It has less wear than the big bearing which is the fulcrum point and bears most of the load in the first place, the smaller one is just a support for the inner end of the shaft which runs the timing locator and governor spiral and suffers light steady loading only.

I want a new one though if I can, it's why we call it re-storing.

And I get by with a little help from my friends!!!! Very Happy.
Life is good.

Regards, John.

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Re: First lister D, and first time everything else in old engines.

Post by Smitty on Fri Feb 15 2013, 16:59

biomed32uk wrote:John,

This may help you, Ihad some time this afternoon, work owed me some time back and i pulled the crank assy apart, like yours no problem.

The bearings in mine are both R&M (Ransome and Marles), one is LJ 1 3/4 (crank end) and the other LJ 1/1/2 , those numbers being the inner dia - no problem to get hold of over here.

Got the head drilled a tapped this aft so its all good Very Happy Very Happy

Geoff,

Good that you got your studs out and done, it's another step in the direction of seeing it all come together.

Thanks for the R&M answer, that clears up the question of who the heck they are for me!, off to write that one down in the book!
Manufacturers other than on the main continent here for people like us who tinker, are not always well known and it sometimes makes it harder to search out the sources we need.

Thanks for the info, cheers mate, John.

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Bearing

Post by biomed32uk on Fri Feb 15 2013, 18:12

John,

Great sounds like you are also getting sorted, the small one is also known as an RLS 12 1.5" ID 3.25" OD and 0.75" wide, i can get a budget one here for £6.69. I would go for a brand myself. then again I have used smaller budget bearings and they are fine, whatever way you its still going to be sensible.

If you are really in the stuck, I am happy to get one here and ship it to you, its not going to cost that much for one bearing and its another option for you, you can paypal me money or what ever.

If I can help I will if you keep going up blind alleys.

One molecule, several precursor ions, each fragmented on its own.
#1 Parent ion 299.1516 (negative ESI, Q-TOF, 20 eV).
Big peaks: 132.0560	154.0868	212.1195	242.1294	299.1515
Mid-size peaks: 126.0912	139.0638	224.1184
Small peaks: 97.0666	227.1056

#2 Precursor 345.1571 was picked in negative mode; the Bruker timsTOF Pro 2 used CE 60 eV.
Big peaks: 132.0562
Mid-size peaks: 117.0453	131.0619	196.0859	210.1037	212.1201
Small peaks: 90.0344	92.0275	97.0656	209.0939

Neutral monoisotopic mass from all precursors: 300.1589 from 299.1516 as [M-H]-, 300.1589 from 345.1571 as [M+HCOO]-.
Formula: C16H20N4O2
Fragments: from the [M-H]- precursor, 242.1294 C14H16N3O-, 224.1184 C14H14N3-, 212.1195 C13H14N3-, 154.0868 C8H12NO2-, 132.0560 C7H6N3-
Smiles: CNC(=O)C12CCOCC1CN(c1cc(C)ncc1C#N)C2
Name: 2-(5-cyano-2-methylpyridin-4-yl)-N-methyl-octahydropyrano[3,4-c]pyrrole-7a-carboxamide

Geoff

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Re: First lister D, and first time everything else in old engines.

Post by Smitty on Fri Feb 15 2013, 19:03

biomed32uk wrote:John,

Great sounds like you are also getting sorted, the small one is also known as an RLS 12 1.5" ID 3.25" OD and 0.75" wide, i can get a budget one here for £6.69. I would go for a brand myself. then again I have used smaller budget bearings and they are fine, whatever way you its still going to be sensible.

If you are really in the stuck, I am happy to get one here and ship it to you, its not going to cost that much for one bearing and its another option for you, you can paypal me money or what ever.

If I can help I will if you keep going up blind alleys.

Geoff

Hahaha,

That's one blind man leading the other blind man up the blind alley, a good recipe for ending up in the muck without a good pair of boots and no paddle lol.

Thanks for the small bearing info Geoff and especially the offer to send it if i need to do that, I'll search again as my mate hasn't yet and he's gone ice fishing. (Got lots hanging off my eves here for him lol)

We had another 10 inches of snow here, It looks like the North Pole. Been there and didn't take to it much!
Nice weather to be in the shop/livingroom/beer hall rebuilding engines lol.



The icecicles could be a new venture in ice cream sales (flavoured ones) if it was year round. (and it almost is! @ about 5-6 months of the year!)



I am happy not to be out working and dodging cars and people.
I'm quite content to be home piddling with the "D". Living the life of Riley.

Thanks again my friend,

Cheers , John.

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Re: First lister D, and first time everything else in old engines.

Post by A Lister on Sat Feb 16 2013, 00:29

Those icicles look amazing, thanks for sharing the photos with us. Glad your Lister D restoration seems to be making good progress, keep up the good work but don't get too cold doing it! If it was me living over there, I think I’d have closed the workshop door by now, put another log or two on the fire, poured myself a large malt whisky and sat and looked through the window at the falling snow! Laughing